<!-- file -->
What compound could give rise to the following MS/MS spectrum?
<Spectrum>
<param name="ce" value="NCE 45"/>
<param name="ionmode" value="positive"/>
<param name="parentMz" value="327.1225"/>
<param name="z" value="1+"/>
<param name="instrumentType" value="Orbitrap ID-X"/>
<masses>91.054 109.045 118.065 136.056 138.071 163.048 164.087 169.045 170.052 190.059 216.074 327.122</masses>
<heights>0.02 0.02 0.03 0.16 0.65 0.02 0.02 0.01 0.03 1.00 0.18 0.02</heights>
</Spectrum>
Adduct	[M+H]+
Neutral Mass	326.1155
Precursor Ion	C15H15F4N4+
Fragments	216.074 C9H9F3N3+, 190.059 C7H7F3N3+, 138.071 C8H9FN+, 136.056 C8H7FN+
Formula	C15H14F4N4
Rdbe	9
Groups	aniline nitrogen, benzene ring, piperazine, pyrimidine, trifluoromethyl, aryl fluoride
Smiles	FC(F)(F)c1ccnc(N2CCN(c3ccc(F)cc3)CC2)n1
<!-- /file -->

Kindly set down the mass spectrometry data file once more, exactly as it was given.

What compound could give rise to the following MS/MS spectrum?
<Spectrum>
<param name="ce" value="NCE 45"/>
<param name="ionmode" value="positive"/>
<param name="parentMz" value="327.1225"/>
<param name="z" value="1+"/>
<param name="instrumentType" value="Orbitrap ID-X"/>
<masses>91.054 109.045 118.065 136.056 138.071 163.048 164.087 169.045 170.052 190.059 216.074 327.122</masses>
<heights>0.02 0.02 0.03 0.16 0.65 0.02 0.02 0.01 0.03 1.00 0.18 0.02</heights>
</Spectrum>
Adduct	[M+H]+
Neutral Mass	326.1155
Precursor Ion	C15H15F4N4+
Fragments	216.074 C9H9F3N3+, 190.059 C7H7F3N3+, 138.071 C8H9FN+, 136.056 C8H7FN+
Formula	C15H14F4N4
Rdbe	9
Groups	aniline nitrogen, benzene ring, piperazine, pyrimidine, trifluoromethyl, aryl fluoride
Smiles	FC(F)(F)c1ccnc(N2CCN(c3ccc(F)cc3)CC2)n1